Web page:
Jitterbug today annnounced the Jitterbug Touch, an entry-level smartphone that is meant to make it easy for first-time smartphone owners to adjust to their new device. The Jitterbug Touch is a sideways slider based on the Kyocera Milano chassis, which includes a 3-inch QVGA display, full QWERTY keyboard, 3.2-megapixel camera, 512MB of on-board storage, support for microSD cards, Bluetooth 2.1+EDR, GPS, and Wi-Fi. Rather than run the standard Android user interface, the Jitterbug Touch uses GreatCall's custom user interface that has been dramatically simplified for first-time users. It offers a bevy of the services that make Jitterbug popular with members of the AARP, such as 5Star Urgent Response, Shake for Help, and MedCoach. The Jitterbug Touch does not require a contract. It costs $169 ($149 for a limited time), and is available directly from GreatCall.
Sprint today announced a new application for Android smartphones that enables push-to-talk functionality. The app, called Sprint Direct Connect Now, brings PTT calling features to devices such as the Kyocera Rise and LG Optimus Elite. Some of the capabilities the app offers include the ability to: interact with other Nextel Direct Connect and Sprint Direct Connect devices; connect with up to 21 participants in Group Connect; call alerts; use touch screen controls without the PTT button; interact with the native address book; and set up Direct Connect favorites. The application is available to the Kyocera Rise first, with availability for LG Optimus Elite and other devices to follow. The app is a free download from the Google Play Store, but requires users to subscribe to a Direct Connect plan in order to use the service.
Sprint today announced the availability of a new Sprint iD pack that is aimed at making smartphones easier to use for seniors. The Active Senior ID pack includes 20 applications and services that Sprint believes can help to improve the smartphone experience for older users. For example, it includes access to WebMD, the AARP, MedsTimer, and a fall detector, among other services. The Active Senior ID pack is available on select handsets, including the LG Viper, Optimus Elite, and Marquee; the Motorola Photon 4G; the Samsung Galaxy Victory, Conquer 4G, Epic 4G, Galaxy S II, and Transform; the Kyocera Rise; and the ZTE Fury. The Sprint iD pack is free.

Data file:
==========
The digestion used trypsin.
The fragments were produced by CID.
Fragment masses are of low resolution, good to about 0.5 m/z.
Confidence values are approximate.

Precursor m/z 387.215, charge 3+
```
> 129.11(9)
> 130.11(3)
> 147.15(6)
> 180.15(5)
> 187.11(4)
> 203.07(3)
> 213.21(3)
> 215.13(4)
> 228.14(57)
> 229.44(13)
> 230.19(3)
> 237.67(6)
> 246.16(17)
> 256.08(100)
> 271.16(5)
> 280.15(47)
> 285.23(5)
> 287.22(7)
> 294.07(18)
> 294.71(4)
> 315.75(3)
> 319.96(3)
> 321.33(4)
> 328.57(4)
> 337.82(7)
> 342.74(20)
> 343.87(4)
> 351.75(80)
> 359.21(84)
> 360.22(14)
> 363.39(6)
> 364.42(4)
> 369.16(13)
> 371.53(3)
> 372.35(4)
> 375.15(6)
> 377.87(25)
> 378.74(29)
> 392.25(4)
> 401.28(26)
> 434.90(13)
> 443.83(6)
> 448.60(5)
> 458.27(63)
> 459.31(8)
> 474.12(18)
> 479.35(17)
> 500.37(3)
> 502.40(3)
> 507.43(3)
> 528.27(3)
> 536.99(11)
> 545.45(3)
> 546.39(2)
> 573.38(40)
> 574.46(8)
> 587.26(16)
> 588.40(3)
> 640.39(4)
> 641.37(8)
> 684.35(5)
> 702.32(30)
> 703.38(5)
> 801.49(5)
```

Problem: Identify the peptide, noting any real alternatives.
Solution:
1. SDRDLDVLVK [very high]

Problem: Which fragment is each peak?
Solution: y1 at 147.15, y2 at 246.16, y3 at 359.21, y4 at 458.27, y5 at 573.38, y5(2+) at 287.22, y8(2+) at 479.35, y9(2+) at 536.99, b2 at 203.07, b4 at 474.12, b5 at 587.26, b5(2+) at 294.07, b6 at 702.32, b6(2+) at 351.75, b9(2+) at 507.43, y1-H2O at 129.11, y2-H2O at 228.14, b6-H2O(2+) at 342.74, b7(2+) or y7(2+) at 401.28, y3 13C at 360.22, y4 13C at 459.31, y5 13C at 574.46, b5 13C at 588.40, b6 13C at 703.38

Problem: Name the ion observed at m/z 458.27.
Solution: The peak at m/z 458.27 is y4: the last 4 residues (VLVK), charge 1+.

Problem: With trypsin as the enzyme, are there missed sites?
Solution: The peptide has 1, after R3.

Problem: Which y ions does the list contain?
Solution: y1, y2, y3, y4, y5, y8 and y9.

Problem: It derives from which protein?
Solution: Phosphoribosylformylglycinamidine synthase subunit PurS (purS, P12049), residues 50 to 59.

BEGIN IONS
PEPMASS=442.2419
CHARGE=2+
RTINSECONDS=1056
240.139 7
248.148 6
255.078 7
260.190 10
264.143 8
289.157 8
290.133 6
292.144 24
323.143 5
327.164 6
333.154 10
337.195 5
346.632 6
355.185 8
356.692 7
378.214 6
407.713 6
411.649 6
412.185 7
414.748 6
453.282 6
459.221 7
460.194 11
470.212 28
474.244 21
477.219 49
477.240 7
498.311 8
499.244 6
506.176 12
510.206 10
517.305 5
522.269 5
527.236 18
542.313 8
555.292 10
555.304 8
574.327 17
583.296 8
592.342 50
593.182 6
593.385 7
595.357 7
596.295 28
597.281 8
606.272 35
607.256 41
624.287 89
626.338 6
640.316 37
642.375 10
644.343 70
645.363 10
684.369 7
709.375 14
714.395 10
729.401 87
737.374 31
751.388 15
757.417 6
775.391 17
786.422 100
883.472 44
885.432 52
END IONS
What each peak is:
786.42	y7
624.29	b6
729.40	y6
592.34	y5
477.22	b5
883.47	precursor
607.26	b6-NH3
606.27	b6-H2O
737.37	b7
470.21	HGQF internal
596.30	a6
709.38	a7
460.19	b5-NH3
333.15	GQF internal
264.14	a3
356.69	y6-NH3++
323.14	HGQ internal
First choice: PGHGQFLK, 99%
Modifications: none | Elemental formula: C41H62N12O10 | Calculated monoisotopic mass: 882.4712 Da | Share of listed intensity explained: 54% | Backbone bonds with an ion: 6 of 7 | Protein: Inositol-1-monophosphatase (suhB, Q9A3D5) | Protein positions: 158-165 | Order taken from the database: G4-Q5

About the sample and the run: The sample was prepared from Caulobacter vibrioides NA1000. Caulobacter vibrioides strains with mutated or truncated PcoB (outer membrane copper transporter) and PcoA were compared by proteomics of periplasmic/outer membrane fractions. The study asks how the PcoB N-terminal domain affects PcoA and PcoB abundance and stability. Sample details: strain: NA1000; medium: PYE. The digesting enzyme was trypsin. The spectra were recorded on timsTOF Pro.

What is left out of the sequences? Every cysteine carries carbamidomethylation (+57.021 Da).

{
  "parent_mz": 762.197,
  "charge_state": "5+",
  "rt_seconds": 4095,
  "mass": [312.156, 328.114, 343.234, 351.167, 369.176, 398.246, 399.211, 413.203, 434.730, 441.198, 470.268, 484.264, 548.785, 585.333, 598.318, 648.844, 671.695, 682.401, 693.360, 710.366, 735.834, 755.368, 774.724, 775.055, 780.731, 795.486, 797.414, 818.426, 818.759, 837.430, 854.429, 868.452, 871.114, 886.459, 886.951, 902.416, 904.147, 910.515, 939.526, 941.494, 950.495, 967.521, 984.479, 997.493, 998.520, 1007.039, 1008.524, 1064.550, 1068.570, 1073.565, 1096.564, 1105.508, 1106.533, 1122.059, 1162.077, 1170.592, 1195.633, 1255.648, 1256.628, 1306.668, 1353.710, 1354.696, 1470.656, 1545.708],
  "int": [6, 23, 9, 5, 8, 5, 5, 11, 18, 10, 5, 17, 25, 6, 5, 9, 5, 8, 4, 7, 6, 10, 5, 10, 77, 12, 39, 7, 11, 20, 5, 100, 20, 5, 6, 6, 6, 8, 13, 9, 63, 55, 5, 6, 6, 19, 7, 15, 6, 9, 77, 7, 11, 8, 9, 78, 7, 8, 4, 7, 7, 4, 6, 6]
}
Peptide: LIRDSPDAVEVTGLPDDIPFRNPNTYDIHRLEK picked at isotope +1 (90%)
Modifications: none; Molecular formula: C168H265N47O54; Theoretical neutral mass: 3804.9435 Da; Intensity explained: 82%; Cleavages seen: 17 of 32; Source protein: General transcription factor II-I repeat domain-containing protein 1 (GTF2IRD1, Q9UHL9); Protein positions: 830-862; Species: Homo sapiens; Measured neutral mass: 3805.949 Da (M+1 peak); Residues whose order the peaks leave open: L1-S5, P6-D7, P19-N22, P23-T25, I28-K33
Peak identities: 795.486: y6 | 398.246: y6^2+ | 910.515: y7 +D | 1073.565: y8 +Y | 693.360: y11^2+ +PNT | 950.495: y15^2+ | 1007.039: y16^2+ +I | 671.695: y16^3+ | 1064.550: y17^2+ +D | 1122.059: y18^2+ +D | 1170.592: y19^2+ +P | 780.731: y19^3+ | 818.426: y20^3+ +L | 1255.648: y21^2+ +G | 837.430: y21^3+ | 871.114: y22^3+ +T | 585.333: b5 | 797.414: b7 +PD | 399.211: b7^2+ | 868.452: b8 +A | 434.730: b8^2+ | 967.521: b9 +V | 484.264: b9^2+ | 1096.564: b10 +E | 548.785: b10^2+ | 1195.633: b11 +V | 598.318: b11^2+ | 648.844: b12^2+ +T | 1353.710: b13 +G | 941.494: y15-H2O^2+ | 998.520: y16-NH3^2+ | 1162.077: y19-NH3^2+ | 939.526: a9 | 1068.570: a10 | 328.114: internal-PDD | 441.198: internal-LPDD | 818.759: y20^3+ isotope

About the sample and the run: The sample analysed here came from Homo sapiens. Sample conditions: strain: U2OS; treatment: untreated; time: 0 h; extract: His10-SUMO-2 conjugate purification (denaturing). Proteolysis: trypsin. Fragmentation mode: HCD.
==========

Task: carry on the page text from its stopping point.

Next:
Virgin Mobile USA today began selling the Kyocera Rise, an Android 4.0 sideways slider with a 3.5-inch display and 3.2-megapixel camera, for $99.99. The device can be paired with plans that start as low as $35 per month. The Rise is also sold by Sprint.
Sprint and Virgin Mobile USA today each announced plans to sell the Kyocera Rise in the coming weeks, an Android 4.0 smartphone with sliding QWERTY keyboard. Sprint is selling the Kyocera Rise starting August 19 for $19.99 on contract. It will be available via all Sprint's retail channels. Virgin Mobile USA will sell the Kyocera Rise starting August 31 for $99.99. The Rise has a 3.5-inch display, 3.2-megapixel camera, 1GHz processor, and Bluetooth 2.1+EDR.
Alliacense today announced new patent litigation it is filing against 13 different companies, many of which make mobile products. Alliacense alleges that the companies involved are violating the patents held by MMP Portfolio, which is a patent-holding and licensing firm contributed to and run by a number of other organizations. The companies being sued include Acer, Amazon.com, Barnes & Noble, Garmin, HTC, Huawei, Kyocera, LG Electronics, Nintendo, Novatel Wireless, Samsung Electronics, Sierra Wireless, and ZTE. Alliacense and MMP have filed complaints with the U.S. International Trade Commission seeking to prevent the companies involved from importing the infringing products. It also filed action seeking damages for past infringement that includes triple unpaid royalties and interest, plus attorney's fees; and injunctions barring future products from entering the U.S. Alliacense and MMP Portfolio didn't specify the nature of the patents involved in the litigation.